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 Post subject: Ground management
PostPosted: February 1, 2020, 7:55 pm 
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Joined: January 27, 2010, 1:11 pm
Posts: 425
Location: Jefferson City, MO
I am trying to clean up my harness some. One of the issues is I have too many ring terminals on one stud for grounding. Any ideas on how to clean this up? I can ad another stud but dont want to add alot of extra studs. The only other option I can think of is to do a lot of splicing to combine them into fewer wires. Any other ideas? Under the scuttle I have a ground strip that I am using for my grounds but dont want to put a strip in the engine bay.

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 Post subject: Re: Ground management
PostPosted: February 2, 2020, 7:24 am 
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Joined: December 22, 2006, 2:05 pm
Posts: 6656
I found some really old pics of your wiring here: http://locostusa.com/forums/viewtopic.p ... &start=150

I’d move all the grounds to the top rail with a 1/8x1x1 or 2 inch strip, within a foot of four or more components, pre-drilled, vertical and welded on two sides. I use ¼-20 bolts bolted to the tab, then a washer, eyes, washer, lock washer, nut. I think they are 1-1/4 long.

Another, cleaner option is to drill a hole in the center of the tube, weld a nut over the hole, chase the threads, then bolt the grounds to the rail directly. Then you will never stab yourself on protruding threads and the bolt is less likely to corrode inside the top rail.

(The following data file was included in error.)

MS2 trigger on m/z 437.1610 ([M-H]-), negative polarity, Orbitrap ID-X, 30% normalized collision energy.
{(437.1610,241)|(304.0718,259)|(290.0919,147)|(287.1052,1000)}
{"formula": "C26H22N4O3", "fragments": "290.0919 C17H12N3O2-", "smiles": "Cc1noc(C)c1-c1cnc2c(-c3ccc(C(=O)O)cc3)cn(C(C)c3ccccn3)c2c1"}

For the relays, when you weld a strip to mount them, make it a couple inches longer to provide a ground stud on the end and a small hole to zip tie the loom.

I’d move the engine ground to within a foot of where it attaches near the engine mount, then weld a tab to the frame side of the engine mount to bolt it on and solder the ends.

Wiring, including grounds, should be above any liquids that can soak them and soften the insulation or corrode the wire.

Ground tabs should be easily accessible for tools and cleaning but not draw blood on the mech trying to work on something else.

It is better to have a single purpose ground attachment versus also holding a bracket to the vehicle so they don’t get disturbed/flexed from unrelated service. It makes sense for retrofit but not a preferred practice.

The chassis is a negative bus bar. Ground points should be close to the component to reduce volt drop, wiring, cleaner install, and less weight.

The battery cables look to thin for this application. They should be in a gauge appropriate to the cca requirements for the donor vehicle. I’d go 4-6ga with short cables for a miata drivetrain. It looks like you have a 6ga for the engine ground to chassis but the bat cables look really thin in the pics of when it was not finished. I crimp in a vice and solder the eyes then heat shrink. When buying cable, beware “copper plated” in the fine print.

My sunroof has been leaking on the 4.3l fiero. Rotted my Mr. Mikes leather seats :BH: but they are about 20 years old now. Another forever project I need to get back to. I never should have retrofit a sunroof roof. :ack:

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 Post subject: Re: Ground management
PostPosted: February 2, 2020, 12:49 pm 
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Joined: April 23, 2006, 8:26 pm
Posts: 6046
Location: SoCal